A report on Iran’s ballistic missile program from 2008 states that Tehran was developing several medium-range ballistic missiles, including the deployed Shahab-3 with a range of 800 miles; an improved Shahab-3 with a range of 1,242 miles; and the Ghadr-1 with a range of 1,100 miles. Another medium-range missile is the Seijil, with a range of 1,200 miles.

A 2009 State Department cable said: “Chinese firms over the past year have offered or sold [Missile Technology Control Regime]-controlled and non-annex items to ballistic missile-related entities in foreign countries, including Iran, Pakistan, and Syria. In some cases, sales have continued despite extensive information provided by the U.S. to Chinese authorities outlining our concerns about these firms’ activities.”

The transfers have violated U.S. nonproliferation laws, the U.S. government says.

“Iran’s continued support for terrorism and development of its ballistic missile program poses a threat to the region, to our partners worldwide, and to the United States,” acting OFAC Director John E. Smith said in a statement Jan. 3. The sanctions are aimed at countering “Iranian malign activities,” he added.

“We will continue to actively apply all available tools, including financial sanctions, to address this behavior,” he said.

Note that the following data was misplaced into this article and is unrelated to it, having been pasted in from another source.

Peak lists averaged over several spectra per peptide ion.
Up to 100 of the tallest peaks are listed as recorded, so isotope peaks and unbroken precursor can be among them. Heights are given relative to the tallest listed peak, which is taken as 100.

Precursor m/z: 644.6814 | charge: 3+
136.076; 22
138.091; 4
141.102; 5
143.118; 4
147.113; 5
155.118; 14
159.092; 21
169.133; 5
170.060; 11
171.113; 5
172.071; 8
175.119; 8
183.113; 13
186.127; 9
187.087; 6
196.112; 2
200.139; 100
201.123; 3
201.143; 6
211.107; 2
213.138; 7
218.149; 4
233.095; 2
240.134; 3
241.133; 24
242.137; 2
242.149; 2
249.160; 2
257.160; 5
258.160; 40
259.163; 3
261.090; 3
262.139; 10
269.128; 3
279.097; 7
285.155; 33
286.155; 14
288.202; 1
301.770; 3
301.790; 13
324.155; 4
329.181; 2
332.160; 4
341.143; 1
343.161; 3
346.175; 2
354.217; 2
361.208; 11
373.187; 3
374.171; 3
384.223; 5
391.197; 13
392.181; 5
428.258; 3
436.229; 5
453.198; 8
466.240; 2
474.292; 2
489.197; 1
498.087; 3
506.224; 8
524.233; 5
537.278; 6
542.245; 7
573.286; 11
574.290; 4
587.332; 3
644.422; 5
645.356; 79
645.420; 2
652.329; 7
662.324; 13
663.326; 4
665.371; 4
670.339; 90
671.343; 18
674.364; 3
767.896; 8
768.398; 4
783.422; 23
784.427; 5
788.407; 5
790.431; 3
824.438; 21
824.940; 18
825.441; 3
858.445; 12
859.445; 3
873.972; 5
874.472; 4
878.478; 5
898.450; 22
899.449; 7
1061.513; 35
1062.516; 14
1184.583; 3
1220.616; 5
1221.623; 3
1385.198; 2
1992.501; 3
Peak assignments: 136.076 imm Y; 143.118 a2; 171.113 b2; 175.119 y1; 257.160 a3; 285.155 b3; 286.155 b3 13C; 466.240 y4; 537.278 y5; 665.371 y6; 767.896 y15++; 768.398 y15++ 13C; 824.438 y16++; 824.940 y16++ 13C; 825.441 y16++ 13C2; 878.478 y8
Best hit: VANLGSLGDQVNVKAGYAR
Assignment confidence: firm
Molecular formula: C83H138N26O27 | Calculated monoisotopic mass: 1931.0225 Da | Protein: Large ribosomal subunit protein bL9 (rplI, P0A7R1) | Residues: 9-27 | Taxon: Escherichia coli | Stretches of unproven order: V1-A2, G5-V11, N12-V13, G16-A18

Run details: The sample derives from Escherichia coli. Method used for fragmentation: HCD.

Since becoming taking office Jan. 20, President Trump has waged a relentless information war against his political enemies, using Twitter attacks and public speeches to take on opponents in the news media, Congress, the courts and elsewhere.

As result, the president has come under unprecedented media counterattack.

A review of recent network news broadcasts and newspapers reveals major outlets are devoting large blocks of time and ink to criticizing Mr. Trump, mainly through political counterattacks on Trump nominees and executive orders, and especially the travel restrictions imposed on immigration from seven Muslim-majority states. Mr. Trump’s charges of 3 million illegal votes also has been targeted.

The battles are part of an escalating digital and information conflict playing out in Washington and on social media.

The heavy political and media criticism would have crushed lesser political leaders, but apparently not Mr. Trump, who appears to relish the combat.